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Well put. I'm sick to death of characters who are distinguished by gimmicks. I've been told my PI character needs to be more damaged; the immediate reaction when I spoke to some writer friends was to make him an alcoholic or drug abuser. The character trait that will make him memorable--if it does--will have to be something that is part of him, not just stencilled onto to him to make him less "ordinary." It will also have to affect his responses to what happens to him without seeming like a reach, so that, even if the reader is surprised at first, she'll think for a second and say, "Of course that's what he'd do."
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Bring a pizza or a dozen doughnuts or something for the staff at the bookstore. They're being inconvenienced with no benefit to themselves. Make them feel appreciated. It may not help with your hand selling, but it sure won't hurt.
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You're absolutely right about Letterman. On a side note--and I hate to bring this up because I'm still new here--Al Franken does not give the Democrats a veto-proof majority. 60 votes can stop a filibuster; it takes 2/3 to override a veto. David Letterman is very funny--much funnier than Jay Leno--but he is also very strange.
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You and Chris nailed it. You're right: art doesn't exist in a vacuum. It's sickening to see how many artists want to pick and choose when they're subject to public scrutiny, and when they're not.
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I had a not dissimilar experience when a synopsis was requested of a manuscript I had. What I did was to lay out one sentence descriptions of each chapter, then pick the five of six true high points that HAD to be mentioned. Then I wrote material to connect them. It forced me to focus on what was truly vital to tell. What if you write your 200-300 word review, then pick two or three salient points and throw everything else out. From that you could stitch together some connecting material to make it work. Just a thought.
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Just like your other list, we pretty much agree again. I like football and fish more than you do, but I find myself getting tired of football as I get older.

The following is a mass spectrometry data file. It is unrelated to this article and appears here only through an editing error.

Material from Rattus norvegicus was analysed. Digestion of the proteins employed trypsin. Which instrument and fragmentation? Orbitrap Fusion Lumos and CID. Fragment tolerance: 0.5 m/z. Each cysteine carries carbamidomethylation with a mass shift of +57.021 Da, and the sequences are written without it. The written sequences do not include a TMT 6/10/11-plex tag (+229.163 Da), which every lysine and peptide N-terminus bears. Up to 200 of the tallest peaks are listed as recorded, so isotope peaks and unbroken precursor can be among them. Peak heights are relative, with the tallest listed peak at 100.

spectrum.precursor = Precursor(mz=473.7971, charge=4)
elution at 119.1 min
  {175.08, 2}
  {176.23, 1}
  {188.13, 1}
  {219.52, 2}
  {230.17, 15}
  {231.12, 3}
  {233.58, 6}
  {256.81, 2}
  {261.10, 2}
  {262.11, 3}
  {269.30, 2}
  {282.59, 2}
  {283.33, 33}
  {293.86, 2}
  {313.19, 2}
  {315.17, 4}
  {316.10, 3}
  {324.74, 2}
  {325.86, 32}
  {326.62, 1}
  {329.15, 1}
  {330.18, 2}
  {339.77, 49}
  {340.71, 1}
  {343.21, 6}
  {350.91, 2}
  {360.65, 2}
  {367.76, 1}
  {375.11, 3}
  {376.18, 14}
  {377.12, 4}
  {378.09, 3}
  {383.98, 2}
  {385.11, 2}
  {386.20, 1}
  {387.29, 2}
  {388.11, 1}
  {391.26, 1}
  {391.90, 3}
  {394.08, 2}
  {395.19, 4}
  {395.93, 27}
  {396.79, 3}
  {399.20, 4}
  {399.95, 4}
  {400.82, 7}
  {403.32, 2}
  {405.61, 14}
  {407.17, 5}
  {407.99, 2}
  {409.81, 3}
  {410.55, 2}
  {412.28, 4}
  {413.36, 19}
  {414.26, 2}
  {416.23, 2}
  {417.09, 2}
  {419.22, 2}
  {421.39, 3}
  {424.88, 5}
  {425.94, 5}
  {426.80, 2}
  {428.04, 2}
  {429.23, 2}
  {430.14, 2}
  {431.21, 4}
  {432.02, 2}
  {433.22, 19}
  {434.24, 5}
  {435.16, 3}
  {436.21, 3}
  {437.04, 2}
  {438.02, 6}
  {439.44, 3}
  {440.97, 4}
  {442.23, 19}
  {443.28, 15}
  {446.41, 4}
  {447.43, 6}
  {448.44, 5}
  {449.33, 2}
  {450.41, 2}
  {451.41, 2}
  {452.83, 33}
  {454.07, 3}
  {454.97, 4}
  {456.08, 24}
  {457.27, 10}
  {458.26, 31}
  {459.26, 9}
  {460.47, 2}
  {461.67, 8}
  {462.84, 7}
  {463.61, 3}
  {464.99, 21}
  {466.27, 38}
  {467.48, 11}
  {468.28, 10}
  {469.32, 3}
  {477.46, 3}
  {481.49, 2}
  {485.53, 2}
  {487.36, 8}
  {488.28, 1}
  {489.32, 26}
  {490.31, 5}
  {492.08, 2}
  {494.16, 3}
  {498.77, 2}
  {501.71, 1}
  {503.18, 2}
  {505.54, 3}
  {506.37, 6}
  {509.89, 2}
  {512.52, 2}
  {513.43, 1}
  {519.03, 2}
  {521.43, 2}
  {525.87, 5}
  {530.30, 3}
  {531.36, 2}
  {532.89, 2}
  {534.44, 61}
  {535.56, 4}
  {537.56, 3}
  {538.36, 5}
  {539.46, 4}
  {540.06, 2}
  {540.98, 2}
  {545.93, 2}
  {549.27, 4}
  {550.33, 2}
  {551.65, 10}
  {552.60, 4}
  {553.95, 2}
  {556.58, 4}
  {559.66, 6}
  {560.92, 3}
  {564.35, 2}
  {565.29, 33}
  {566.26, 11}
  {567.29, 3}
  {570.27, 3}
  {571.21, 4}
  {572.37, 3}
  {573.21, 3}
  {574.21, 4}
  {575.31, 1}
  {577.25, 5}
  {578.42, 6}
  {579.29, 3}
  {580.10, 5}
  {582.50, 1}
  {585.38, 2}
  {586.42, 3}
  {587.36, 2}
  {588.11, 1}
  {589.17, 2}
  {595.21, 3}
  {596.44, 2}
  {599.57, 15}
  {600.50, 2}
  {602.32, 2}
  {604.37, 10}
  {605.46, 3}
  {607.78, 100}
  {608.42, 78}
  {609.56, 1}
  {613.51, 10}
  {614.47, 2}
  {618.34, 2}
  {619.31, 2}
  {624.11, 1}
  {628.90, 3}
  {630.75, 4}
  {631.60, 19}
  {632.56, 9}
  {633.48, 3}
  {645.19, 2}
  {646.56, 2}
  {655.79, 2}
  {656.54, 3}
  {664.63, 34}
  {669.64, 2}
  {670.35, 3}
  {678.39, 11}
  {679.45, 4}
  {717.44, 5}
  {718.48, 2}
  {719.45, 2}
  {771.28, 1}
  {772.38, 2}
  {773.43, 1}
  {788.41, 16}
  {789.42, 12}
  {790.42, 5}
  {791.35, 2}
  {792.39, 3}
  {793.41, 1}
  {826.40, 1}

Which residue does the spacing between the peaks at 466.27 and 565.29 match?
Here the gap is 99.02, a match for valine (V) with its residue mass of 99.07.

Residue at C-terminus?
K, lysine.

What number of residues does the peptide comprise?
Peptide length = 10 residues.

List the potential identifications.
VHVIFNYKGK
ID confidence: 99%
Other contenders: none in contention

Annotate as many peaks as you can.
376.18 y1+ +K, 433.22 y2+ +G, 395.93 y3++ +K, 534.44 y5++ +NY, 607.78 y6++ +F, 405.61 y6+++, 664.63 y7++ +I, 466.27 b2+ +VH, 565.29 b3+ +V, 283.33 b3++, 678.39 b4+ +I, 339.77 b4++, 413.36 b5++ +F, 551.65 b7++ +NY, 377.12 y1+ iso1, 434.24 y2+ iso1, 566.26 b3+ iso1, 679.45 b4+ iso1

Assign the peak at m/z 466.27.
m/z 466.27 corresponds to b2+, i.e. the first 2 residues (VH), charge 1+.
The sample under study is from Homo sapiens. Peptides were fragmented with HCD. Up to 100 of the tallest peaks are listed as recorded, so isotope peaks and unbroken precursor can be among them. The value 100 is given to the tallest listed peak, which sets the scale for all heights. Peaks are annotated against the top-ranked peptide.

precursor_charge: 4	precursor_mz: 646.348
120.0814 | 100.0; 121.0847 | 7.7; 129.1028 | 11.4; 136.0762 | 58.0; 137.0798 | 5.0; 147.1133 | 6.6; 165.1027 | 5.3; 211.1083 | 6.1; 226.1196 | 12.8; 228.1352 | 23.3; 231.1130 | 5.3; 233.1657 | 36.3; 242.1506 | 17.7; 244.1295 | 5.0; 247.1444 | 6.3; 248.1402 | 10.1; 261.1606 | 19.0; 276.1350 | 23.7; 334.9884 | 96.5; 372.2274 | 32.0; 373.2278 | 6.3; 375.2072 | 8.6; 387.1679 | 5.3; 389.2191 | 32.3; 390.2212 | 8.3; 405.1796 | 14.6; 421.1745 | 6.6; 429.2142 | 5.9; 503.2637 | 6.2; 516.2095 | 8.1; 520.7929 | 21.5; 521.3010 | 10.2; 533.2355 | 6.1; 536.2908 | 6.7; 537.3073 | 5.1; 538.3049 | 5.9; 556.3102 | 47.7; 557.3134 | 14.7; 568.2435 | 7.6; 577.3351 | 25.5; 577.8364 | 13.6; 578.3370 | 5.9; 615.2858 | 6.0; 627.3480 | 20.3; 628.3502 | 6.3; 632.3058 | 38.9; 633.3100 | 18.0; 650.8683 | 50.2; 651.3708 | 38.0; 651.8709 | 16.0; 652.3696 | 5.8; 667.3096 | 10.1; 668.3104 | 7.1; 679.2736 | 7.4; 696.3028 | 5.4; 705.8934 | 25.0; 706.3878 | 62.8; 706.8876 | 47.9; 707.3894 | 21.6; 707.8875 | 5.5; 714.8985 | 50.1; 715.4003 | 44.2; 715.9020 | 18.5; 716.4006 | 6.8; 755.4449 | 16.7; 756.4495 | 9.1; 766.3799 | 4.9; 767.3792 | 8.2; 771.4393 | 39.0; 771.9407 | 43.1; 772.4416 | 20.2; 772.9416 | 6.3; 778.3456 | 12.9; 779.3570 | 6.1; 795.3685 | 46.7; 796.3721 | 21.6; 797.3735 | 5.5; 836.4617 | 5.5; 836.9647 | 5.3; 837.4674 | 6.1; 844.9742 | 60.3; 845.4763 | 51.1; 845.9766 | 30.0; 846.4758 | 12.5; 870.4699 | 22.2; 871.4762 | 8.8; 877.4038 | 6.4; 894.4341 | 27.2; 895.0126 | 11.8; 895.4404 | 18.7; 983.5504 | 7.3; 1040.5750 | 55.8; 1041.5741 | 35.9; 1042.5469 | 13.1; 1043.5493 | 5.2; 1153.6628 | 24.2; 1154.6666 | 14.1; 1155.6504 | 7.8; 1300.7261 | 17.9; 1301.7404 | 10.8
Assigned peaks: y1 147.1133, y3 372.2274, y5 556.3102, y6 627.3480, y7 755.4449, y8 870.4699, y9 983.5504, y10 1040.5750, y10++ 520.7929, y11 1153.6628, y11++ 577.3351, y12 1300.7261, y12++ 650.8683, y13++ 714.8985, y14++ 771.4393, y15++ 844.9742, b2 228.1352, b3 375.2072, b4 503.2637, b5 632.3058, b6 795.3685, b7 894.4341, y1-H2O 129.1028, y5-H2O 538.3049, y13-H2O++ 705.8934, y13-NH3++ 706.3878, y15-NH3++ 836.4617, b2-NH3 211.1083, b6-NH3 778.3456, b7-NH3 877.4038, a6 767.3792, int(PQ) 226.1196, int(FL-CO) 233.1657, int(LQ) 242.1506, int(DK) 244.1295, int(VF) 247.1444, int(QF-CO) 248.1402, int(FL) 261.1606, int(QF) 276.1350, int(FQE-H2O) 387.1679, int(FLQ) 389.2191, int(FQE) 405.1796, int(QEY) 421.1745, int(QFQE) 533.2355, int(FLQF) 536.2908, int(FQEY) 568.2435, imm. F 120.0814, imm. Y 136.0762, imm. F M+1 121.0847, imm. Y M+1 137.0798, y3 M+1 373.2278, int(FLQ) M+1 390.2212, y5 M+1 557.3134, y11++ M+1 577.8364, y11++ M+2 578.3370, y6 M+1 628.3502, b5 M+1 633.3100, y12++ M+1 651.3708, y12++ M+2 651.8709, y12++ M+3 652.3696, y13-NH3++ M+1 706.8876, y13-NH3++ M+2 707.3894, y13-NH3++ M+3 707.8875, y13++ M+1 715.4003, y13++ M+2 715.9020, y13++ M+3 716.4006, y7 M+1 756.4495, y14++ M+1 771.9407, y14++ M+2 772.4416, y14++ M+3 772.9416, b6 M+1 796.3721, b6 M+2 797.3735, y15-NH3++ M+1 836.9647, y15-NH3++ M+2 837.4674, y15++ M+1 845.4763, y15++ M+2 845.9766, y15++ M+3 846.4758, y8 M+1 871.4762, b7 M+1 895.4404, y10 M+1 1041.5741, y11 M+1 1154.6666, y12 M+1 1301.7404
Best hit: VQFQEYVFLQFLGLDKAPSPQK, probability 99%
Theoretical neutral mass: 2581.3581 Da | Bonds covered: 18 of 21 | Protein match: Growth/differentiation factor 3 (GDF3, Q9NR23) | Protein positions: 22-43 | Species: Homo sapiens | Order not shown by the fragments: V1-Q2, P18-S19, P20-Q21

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I generally prefer Faces to Heels, though there are notable Heels who can rise above it. (My favorite character of all time may be Al Swearengen of TV's DEADWOOD.) My issue with flawed heroes is the flaws seem too often to be applied like decals, just so he has something to overcome. I much prefer a "normal guy" as the hero--cop or PI--who has to confront something horrible and try to keep it from scarring him in the process. I know I'm in the minority on that.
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Thank you for this. I'm a pre-published author. Should I ever get to knock the "pre" off, I know my publisher will expect me to handle most, possibly all, of my publicity, and will not only not help much with the expense, they're not likely even to help with contacts or a knowledge of what works best. Some kind of publicity assistance will be needed, as I work a full time job and can't afford to pull a Joe Konrath and meet personally with every adult in the United States to sell my book. (That's no rap on Joe; I just don't have that kind of personality.) You've just given me some valuable knowledge.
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I'm with you half way: I wouldn't take a PDF file for a review. I've done over 100 reviews, all for free, and I do most of my reading on the subway to and from work. I'm not going to print out and bind hundreds of pages of a book I may not like. We differ on one point: I would NEVER sell an ARC. Some I keep; the others I give away to my mother or friends or libraries.I was told early on it's not ethical to sell a review copy, and I think that's fine. I got the book for free, and the pleasure (I hope) of reading. I'm not writing 2,000 page retrospectives of how this book fits into the author's oeuvre. I'm devoting about 600 words to helping a reader make up his mind. The book alone is payment enough.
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My Beloved Spousal Equivalent and I just recently watched all 60 episodes a second time. It will probably be an annual occurrence for us, at least for a while. The best thing I can say about it is, when the last episode finished, I still had the feeling all those people would continue to live their lives. We just weren't going to get to watch them anymore.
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Just two words: Yankees suck. I'm good with the rest of it.